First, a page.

Program Coordinators

Brittany M Hollister, PhD

Graduate Coordinator & Assistant Director, Academic Support Services | 352-273-8124 |

Dr. Hollister manages the Genetics & Genomics doctoral program. She is the primary contact for all student matters during the application process, admissions, and once admitted as a student.

Dr. Hollister completed her PhD training in Human Genetics at Vanderbilt University, with a focus on the interaction between social environment and genetic factors affecting disease risk in underrepresented population. She then completed her postdoctoral training as the Health Disparities Fellow at the National Human Genome Research Institute in the National Institutes of Health. There she focused on how the communication of genomic and epigenomic information to non-research populations such as parents, patients, and physician trainees can promote health equity in the age of genomic medicine.

Dr. Hollister also has a passion for genomics education, which has led her to her current position within the Genetics Institute. For any questions related to the admissions process or current student matters, please contact Dr. Hollister, or 352-273-8124.

Connie J. Mulligan, PhD

Graduate Program Advisor | Professor, Anthropology |

Connie Mulligan, PhD, is the Graduate Program Advisor for the Genetics & Genomics Graduate Program, and a professor in the department of anthropology in the College of Liberal Arts and Sciences (CLAS).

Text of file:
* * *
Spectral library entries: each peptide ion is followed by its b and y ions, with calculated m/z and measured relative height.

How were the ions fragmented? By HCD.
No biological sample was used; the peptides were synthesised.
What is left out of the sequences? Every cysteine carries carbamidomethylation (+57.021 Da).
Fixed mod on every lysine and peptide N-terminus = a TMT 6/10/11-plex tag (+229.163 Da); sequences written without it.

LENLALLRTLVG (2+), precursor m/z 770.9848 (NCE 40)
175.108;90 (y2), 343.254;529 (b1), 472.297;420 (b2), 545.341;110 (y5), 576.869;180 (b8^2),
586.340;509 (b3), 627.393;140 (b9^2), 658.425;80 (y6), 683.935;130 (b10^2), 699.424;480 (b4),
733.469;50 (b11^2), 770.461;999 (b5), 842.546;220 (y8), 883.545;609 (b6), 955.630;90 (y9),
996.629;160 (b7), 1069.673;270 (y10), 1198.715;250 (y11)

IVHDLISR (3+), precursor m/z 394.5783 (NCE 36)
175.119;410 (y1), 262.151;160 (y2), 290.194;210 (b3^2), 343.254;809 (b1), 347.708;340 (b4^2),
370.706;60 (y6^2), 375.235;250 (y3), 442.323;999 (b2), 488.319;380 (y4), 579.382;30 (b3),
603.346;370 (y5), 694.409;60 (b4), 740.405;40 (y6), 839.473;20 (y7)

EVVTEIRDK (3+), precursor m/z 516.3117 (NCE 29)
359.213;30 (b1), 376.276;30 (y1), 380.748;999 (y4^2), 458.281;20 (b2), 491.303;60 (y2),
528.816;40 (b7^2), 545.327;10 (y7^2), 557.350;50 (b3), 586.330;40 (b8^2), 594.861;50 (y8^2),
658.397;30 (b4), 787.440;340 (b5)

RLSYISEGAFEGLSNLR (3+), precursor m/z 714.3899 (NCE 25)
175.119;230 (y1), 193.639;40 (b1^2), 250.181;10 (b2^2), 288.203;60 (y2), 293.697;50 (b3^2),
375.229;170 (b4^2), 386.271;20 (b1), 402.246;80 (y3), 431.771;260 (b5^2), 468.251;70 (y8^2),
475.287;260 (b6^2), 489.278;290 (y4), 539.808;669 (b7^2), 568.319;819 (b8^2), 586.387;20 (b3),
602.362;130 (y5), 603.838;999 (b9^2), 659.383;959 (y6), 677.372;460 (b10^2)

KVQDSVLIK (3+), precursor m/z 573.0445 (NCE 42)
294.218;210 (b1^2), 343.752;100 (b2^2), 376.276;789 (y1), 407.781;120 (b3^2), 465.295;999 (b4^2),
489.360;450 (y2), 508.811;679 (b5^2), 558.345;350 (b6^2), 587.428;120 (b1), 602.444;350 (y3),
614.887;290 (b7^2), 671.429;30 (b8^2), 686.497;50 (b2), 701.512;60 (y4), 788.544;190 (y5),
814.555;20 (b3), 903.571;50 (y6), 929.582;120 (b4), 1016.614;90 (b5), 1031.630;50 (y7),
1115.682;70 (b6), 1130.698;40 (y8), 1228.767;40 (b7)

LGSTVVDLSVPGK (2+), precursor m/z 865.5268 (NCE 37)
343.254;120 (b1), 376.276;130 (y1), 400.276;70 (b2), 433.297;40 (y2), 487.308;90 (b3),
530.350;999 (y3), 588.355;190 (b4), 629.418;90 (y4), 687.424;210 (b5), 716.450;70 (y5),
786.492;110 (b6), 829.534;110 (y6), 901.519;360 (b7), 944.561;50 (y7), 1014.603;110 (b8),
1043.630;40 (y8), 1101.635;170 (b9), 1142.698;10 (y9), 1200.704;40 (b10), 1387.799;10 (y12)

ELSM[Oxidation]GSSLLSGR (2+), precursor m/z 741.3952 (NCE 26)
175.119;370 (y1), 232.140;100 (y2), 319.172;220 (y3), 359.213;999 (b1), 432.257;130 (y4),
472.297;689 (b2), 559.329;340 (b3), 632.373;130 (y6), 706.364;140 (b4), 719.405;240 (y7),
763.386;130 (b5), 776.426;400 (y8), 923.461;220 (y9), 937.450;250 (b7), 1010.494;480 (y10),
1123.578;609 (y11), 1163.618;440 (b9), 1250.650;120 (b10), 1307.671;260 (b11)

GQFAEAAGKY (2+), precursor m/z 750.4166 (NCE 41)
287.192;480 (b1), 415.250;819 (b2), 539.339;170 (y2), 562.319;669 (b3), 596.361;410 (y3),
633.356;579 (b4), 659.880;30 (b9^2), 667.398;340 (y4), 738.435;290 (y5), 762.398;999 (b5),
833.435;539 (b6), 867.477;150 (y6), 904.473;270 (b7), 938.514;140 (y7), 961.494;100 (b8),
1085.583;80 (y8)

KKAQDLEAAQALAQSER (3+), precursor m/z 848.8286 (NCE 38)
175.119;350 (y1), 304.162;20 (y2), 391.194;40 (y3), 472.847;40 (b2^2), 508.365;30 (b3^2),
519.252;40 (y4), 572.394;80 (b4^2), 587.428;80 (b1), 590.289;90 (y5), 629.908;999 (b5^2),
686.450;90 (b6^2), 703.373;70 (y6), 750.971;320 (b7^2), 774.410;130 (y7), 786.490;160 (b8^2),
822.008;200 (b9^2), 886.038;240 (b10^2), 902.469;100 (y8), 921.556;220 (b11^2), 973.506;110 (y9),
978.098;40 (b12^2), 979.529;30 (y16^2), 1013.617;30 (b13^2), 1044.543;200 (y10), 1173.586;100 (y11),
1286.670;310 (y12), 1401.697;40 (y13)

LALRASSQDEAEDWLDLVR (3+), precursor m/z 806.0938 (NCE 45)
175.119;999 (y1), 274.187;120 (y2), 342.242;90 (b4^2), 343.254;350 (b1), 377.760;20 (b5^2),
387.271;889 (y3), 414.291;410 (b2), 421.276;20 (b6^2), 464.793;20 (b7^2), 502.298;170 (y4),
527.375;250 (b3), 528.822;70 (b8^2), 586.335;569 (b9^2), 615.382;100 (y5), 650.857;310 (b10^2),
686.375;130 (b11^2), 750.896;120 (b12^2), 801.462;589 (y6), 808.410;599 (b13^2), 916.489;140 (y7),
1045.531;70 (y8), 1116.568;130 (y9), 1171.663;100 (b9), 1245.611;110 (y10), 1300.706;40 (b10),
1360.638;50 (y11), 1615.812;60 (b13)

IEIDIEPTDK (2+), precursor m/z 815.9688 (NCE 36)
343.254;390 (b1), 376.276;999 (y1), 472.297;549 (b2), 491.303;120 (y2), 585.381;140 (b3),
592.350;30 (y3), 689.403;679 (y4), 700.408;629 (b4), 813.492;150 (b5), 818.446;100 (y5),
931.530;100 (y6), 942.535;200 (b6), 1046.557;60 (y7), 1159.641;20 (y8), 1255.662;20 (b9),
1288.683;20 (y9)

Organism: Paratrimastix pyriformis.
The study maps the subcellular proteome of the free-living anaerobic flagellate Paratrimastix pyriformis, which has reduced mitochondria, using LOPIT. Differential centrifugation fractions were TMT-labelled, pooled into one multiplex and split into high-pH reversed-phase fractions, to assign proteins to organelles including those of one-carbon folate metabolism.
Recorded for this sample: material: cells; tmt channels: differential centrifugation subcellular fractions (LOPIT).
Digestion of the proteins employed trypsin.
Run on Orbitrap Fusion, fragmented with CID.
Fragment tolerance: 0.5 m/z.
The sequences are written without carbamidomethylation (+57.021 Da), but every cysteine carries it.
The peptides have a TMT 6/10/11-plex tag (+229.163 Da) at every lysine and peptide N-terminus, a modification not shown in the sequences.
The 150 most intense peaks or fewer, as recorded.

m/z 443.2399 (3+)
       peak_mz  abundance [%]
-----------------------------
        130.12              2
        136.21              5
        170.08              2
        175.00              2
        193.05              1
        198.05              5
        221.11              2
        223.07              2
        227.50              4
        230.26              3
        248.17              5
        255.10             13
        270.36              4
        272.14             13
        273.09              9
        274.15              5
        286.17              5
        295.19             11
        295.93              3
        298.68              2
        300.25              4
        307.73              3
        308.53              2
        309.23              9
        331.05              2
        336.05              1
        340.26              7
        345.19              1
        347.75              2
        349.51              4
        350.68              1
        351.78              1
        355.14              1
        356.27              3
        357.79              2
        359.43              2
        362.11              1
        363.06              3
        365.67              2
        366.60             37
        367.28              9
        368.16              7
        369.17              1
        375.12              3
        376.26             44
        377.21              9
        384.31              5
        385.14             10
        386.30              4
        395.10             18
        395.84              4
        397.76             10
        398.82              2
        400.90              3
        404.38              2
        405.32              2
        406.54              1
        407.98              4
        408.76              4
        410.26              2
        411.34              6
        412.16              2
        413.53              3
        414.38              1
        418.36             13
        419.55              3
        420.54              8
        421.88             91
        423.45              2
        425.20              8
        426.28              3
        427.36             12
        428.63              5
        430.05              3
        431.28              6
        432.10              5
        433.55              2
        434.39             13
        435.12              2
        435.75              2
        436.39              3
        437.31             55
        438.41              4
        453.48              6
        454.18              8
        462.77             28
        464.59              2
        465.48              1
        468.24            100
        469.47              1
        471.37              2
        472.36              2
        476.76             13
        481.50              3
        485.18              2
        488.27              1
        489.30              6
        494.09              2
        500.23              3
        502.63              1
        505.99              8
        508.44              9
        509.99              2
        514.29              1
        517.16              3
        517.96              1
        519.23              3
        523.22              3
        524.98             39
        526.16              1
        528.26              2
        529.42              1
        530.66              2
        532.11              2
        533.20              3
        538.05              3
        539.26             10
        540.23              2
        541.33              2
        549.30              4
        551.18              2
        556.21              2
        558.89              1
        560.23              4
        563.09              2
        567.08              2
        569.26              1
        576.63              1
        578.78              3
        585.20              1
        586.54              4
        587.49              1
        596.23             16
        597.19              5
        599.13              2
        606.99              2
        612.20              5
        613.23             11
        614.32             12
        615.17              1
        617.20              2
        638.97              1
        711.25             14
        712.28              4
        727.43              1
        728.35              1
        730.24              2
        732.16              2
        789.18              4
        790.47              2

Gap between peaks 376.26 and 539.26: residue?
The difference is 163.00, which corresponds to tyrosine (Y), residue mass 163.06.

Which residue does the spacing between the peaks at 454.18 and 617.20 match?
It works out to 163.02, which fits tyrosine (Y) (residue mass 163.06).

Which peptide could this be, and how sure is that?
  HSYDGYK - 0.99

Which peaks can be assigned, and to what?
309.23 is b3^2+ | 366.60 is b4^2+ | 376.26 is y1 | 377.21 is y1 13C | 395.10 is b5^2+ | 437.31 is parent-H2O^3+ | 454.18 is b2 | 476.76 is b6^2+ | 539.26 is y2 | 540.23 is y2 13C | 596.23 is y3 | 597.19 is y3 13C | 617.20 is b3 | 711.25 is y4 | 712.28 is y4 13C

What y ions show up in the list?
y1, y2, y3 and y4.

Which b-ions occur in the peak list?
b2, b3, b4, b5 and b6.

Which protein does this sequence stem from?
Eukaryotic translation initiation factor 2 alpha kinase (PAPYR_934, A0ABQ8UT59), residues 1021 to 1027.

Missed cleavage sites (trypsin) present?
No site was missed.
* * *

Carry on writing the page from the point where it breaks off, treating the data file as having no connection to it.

Dr. Mulligan discovered her passion for research while earning a Bachelor of Science degree in the Honors Biology program at the University of Illinois. After graduation, she moved to the Department of Molecular Biophysics and Biochemistry at Yale University for her PhD in yeast genetics and tRNA processing. Building on her interest in genetics, Dr. Mulligan switched her focus to human genetics starting as a postdoctoral fellow at the Smithsonian Tropical Research Institute in Panama where she discovered that the first humans to colonize the Americas came from Mongolia. Working as a NRC Senior Research Associate at the National Institute on Alcohol Abuse and Alcoholism, she broadened her interest in evolutionary history to include genetic associations in complex diseases like alcoholism. Since coming to UF’s Department of Anthropology, Dr. Mulligan has built a NSF-funded research program to investigate the genetic and psychosocial factors involved in response to stress and related health conditions. Ongoing projects focus on the effect of maternal stress on newborn health outcomes in the Democratic Republic of Congo, multigenerational epigenetic signatures of violence in Syrian refugees, and the impact of racial discrimination on health in African Americans living in Tallahassee. Learn more here. 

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